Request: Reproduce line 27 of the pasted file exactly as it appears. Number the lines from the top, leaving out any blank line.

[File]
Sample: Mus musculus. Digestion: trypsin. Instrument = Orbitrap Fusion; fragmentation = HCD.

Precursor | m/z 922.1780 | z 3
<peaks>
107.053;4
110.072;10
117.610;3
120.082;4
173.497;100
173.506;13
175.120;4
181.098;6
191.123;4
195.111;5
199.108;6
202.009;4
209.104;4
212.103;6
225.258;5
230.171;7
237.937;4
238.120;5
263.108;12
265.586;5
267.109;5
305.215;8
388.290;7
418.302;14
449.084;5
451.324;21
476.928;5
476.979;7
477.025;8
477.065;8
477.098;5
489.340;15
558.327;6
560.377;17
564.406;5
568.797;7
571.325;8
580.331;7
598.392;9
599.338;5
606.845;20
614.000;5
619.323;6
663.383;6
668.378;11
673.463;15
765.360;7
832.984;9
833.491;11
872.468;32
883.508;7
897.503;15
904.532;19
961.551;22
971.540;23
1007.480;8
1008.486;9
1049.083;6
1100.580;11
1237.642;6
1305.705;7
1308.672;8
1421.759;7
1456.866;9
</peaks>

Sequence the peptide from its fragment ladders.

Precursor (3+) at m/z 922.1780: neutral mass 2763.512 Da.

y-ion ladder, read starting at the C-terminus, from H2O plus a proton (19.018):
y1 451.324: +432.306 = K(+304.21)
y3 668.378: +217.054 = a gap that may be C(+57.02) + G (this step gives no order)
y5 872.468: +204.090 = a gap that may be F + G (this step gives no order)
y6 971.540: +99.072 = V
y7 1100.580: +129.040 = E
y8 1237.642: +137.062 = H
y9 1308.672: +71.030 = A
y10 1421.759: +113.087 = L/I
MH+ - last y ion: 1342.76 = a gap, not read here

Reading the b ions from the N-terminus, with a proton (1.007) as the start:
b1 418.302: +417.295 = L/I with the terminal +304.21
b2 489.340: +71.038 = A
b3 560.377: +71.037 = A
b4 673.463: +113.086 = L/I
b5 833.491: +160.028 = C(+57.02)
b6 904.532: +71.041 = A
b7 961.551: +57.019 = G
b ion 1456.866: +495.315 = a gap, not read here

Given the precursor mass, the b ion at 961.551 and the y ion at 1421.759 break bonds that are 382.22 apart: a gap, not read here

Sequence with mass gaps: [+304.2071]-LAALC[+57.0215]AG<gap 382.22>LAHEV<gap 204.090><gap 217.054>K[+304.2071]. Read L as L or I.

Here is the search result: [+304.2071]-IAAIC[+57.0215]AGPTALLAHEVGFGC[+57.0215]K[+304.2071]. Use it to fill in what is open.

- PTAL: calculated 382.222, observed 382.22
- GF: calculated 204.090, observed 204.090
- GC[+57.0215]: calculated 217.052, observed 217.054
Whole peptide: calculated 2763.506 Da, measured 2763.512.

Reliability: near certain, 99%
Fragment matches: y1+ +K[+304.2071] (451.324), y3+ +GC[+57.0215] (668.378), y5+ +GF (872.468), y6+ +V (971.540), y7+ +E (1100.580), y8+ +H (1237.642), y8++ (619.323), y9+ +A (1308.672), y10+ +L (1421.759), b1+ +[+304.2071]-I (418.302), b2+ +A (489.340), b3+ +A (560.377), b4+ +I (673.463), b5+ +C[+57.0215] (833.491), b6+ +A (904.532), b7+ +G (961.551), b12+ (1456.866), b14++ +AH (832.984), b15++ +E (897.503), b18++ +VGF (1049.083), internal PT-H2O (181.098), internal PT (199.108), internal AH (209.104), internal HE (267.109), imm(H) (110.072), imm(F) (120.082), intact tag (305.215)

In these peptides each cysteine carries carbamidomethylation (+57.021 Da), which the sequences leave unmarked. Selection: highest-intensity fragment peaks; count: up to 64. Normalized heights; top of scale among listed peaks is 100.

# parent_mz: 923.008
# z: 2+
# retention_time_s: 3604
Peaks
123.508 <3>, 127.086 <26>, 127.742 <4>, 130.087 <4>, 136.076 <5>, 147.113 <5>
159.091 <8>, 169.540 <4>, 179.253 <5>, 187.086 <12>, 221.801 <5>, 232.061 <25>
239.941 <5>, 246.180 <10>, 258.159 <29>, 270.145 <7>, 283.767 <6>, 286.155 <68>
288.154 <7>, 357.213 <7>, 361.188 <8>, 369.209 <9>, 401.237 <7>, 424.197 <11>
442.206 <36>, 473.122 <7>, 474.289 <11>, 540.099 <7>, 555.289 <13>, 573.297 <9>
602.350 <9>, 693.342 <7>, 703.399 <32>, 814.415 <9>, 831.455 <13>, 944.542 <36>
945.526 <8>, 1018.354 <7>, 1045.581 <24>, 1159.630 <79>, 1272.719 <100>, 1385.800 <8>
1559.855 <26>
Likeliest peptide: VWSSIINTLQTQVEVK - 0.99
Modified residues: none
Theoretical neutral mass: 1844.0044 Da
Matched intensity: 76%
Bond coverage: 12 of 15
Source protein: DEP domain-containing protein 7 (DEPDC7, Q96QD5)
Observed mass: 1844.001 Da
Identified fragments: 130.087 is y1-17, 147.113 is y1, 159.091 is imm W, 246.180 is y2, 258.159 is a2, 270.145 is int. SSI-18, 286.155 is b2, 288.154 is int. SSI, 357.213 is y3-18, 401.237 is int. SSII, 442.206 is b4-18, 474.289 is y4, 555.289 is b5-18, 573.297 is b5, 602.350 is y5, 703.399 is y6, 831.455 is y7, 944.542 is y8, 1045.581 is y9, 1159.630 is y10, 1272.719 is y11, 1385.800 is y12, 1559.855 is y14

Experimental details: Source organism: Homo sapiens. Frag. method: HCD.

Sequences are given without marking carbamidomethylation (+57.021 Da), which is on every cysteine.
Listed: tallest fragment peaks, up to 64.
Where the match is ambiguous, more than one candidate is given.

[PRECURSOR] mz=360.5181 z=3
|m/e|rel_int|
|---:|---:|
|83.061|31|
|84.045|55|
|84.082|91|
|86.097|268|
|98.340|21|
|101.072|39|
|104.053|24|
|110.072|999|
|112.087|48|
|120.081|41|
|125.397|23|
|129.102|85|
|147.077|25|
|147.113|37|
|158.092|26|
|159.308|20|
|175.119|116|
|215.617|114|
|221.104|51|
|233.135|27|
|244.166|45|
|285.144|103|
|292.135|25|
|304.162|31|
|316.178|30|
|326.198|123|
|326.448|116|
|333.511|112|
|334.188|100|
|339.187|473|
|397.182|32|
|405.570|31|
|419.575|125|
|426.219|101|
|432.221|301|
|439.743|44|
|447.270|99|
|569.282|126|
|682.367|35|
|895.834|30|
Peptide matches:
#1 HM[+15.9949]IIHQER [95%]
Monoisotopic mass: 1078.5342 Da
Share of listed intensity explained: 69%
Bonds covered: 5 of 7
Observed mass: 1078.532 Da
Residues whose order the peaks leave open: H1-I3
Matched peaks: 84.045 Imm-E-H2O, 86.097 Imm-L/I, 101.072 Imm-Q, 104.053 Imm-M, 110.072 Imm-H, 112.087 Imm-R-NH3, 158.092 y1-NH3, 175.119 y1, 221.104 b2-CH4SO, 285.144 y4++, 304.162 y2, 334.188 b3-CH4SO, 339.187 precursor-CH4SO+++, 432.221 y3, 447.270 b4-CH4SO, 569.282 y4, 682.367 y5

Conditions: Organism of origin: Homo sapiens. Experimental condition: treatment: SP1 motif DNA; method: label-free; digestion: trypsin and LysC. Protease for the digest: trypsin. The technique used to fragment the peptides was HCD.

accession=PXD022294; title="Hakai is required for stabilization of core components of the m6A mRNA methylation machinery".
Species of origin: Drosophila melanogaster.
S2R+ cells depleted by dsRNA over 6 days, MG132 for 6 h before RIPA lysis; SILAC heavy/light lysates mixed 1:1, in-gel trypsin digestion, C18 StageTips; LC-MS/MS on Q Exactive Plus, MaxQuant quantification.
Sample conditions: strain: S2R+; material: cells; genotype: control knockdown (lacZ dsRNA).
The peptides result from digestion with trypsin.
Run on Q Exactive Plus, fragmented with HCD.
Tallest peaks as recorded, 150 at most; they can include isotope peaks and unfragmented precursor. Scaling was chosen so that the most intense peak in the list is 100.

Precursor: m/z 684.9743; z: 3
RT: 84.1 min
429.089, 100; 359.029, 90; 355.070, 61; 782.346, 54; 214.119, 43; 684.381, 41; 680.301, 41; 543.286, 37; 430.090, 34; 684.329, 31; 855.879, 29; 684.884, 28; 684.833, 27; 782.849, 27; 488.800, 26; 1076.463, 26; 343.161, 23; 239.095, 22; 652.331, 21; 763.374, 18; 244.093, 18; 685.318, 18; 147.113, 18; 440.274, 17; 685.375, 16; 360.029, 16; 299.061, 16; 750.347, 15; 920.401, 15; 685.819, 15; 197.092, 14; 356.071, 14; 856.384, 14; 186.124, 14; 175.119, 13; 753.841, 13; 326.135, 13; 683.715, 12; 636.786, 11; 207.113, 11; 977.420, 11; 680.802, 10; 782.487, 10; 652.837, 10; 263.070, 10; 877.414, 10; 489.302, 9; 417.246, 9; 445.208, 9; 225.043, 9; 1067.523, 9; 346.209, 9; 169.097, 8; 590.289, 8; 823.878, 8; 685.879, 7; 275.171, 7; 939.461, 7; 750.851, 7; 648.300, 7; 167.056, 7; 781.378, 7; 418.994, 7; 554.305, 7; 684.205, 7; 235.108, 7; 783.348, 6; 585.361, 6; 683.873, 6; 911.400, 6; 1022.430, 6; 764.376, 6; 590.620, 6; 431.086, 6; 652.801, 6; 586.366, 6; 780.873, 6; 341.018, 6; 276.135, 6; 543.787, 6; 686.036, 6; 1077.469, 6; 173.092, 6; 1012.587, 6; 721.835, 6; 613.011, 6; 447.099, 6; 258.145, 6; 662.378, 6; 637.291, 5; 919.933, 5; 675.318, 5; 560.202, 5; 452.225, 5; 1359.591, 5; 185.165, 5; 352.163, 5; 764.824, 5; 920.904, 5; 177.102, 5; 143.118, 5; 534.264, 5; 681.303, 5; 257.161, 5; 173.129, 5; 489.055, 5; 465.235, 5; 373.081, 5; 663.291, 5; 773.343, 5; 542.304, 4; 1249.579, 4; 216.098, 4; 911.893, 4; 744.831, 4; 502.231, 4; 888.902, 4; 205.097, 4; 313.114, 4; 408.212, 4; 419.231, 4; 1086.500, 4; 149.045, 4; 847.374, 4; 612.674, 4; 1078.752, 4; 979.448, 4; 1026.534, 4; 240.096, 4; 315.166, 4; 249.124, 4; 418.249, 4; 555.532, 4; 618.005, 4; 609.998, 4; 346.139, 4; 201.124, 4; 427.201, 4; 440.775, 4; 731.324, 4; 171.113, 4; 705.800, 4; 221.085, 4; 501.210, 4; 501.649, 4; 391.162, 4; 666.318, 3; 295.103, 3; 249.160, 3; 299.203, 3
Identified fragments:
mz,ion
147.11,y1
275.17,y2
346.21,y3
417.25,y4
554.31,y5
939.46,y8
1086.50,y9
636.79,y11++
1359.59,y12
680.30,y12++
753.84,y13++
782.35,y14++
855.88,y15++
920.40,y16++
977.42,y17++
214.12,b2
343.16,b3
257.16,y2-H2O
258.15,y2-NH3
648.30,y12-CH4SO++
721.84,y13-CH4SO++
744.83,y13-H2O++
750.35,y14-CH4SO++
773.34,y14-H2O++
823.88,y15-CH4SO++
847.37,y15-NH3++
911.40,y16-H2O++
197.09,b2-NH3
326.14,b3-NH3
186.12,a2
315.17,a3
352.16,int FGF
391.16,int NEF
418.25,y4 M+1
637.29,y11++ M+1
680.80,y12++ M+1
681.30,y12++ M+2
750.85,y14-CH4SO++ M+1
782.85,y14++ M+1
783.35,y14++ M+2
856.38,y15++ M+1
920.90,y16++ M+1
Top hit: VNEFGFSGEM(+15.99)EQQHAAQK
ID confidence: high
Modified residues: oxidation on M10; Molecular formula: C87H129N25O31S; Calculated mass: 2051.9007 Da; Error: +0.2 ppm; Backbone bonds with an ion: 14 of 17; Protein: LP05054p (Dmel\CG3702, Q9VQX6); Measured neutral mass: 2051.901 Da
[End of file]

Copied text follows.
418.302;14